The MTMS modified F-60 membrane has light transmittance [48], so the Na2Ti3O7 nanotube can adsorb UV-light and generates electrons and holes. But the generation of hydroxyl radicals (Additional file 1: Figure S5) and the degradation of organic molecules need the medium of water. For investigating the mechanism of photocatalytic degradation of the organic molecule by MTMS modified F-60 membrane with superhydrophobic surface, a pure MTMS-modified F-60 membrane was irradiated under UV light for 30 min. It is found that after the irradiation of UV light, the contact angle of the membrane sharply decreased from 150.4° to less than 90° (Fig. 9a). This means that the surface property of MTMS-modified F-60 membrane changes. The FTIR result confirms that after UV light irradiation, Si–O–Si bonds in MTMS decrease, indicating these bonds are broken by UV light (Fig. 9b) [49,50,52]. The broken Si–O–Si will help the contact of water and light with Na2Ti3O7 nanotube and enhancing the photocatalytic performance. Furthermore, under the combined action of UV light and oxygen, MTMS is oxidized and more Si–OH bonds are observed in Fig. 9b; the reaction is shown in Eq. (1):

$$ \mathrm{Si}-{\mathrm{CH}}_3+{2\mathrm{O}}_2\underrightarrow{\mathrm{UV}}\ \mathrm{Si}-\mathrm{OH}+{\mathrm{CO}}_2+{\mathrm{H}}_2\mathrm{O} $$
(1)
Fig. 9
figure9

a Contact angle of the membrane after UV-light irradiation and b FTIR spectra of pure membrane

The broken Si–O–Si and oxidization of Si–CH3 by UV light make the generation of hydroxyl radicals and the degradation of organic molecular possible. When this membrane, after irradiation under UV light, was re-dipped in MTMS sol for a very short time, the contact angle of the membrane can rise back to 140° (Additional file 1: Figure S6). The recovery membrane can be reused for immiscible oil/water mixture separation and still preserve self-cleaning and photocatalysis functions. Currently, the membrane only can be recycled three times because the continuous increase of MTMS thickness results in a dramatic decrease of porosity of the membrane (Additional file 1: Figure S7). Studies are still ongoing for further improvement of the recovery rate of the membrane.

The above results indicate that the sodium titanate membrane preserves the multifunction of oil/water separation, self-cleaning, and photocatalysis simultaneously. Inorganic materials endow membranes multifunctional, which are required for treating industrial wastewater (Table 2).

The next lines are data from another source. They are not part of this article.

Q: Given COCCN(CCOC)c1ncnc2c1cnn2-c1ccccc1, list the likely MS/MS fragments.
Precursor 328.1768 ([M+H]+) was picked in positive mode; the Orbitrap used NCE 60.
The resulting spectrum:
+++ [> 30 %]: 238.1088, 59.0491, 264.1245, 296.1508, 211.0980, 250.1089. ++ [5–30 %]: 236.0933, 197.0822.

Table 2 Representative summary of oil/water separation membranes incorporating 1D inorganic materials

Conclusions

In summary, we successfully prepared a multifunctional free-standing membrane with Na2Ti3O7 ultralong nanotubes. The diameter and the length of Na2Ti3O7 ultralong nanotubes are about 48 nm and hundreds of micrometers, respectively. The elongated Na2Ti3O7 ultralong nanotubes are easy to lay flat to form a membrane. The contact angle of the membrane can reach up to 150.4° after modifying by MTMS. The MTMS-modified free-standing membrane exhibits high membrane flux of 849 L m−2 h−1and separation efficiency of 99.7% for immiscible oil/water mixtures, even in strong alkaline, acid, or corrosive salt conditions. Additionally, the residual dust can be removed by self-cleaning function and adsorbed dyes on the membrane can be degraded in 30 min by photocatalytic function of the membrane. The free-standing sodium titanate membrane with a variety of functionalities of oil/water separation, self-cleaning, and photocatalysis will promise wide applications in environmental remediation and wastewater purification.

Availability of Data and Materials

The datasets used and/or analyzed during the current study are available from the corresponding author on reasonable request.

Abbreviations

CA:

Contact angle

F-30, F-45, F-60, and F-75:

Membranes with weights of 30 mg, 45 mg, 60 mg and 75 mg, respectively

HRTEM:

High-resolution transmission electron microscope

MTMS:

Methyltrimethoxysilane

P25:

TiO2 powder

SEM:

Scanning electron microscope

TEM:

Transmission electron microscope

UV:

Ultraviolet

XRD:

X-ray diffraction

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Acknowledgements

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Funding

This work was supported by NSFC (51272157 and 51472160), Shanghai Nature Science Foundation (16ZR1423400, 18ZR1426400), and Science and Technology Commission of Shanghai Municipality (15JC1490700, 16JC1402200).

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SS designed the research work, guided the experiments and data analysis, and drafted the manuscript. CW prepared the samples; took part in the sample characterization, XPS, contact angle, FTIR, and part of photocatalytic experiments; and participated in the analyses of the experimental results and in the substantive revision of the manuscript. MS fabricated the samples; carried out the sample characterization and part of TEM, SEM, and BET measurement; took separation and self-cleaning; and undertook the analyses of the experimental results. MJ and ZT participated in the analyses of the experimental results. JY supervised the work, guaranteed the integrity of the study, and finalized the manuscript. All authors read and approved the final manuscript.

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Correspondence to Shuling Shen or Junhe Yang.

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Shen, S., Wang, C., Sun, M. et al. Free-Standing Sodium Titanate Ultralong Nanotube Membrane with Oil-Water Separation, Self-Cleaning, and Photocatalysis Properties. Nanoscale Res Lett 15, 22 (2020). https://doi.org/10.1186/s11671-020-3255-9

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Keywords

  • Free-standing
  • Sodium titanate ultralong nanotubes
  • Oil-water separation
  • Self-cleaning
  • Photocatalysis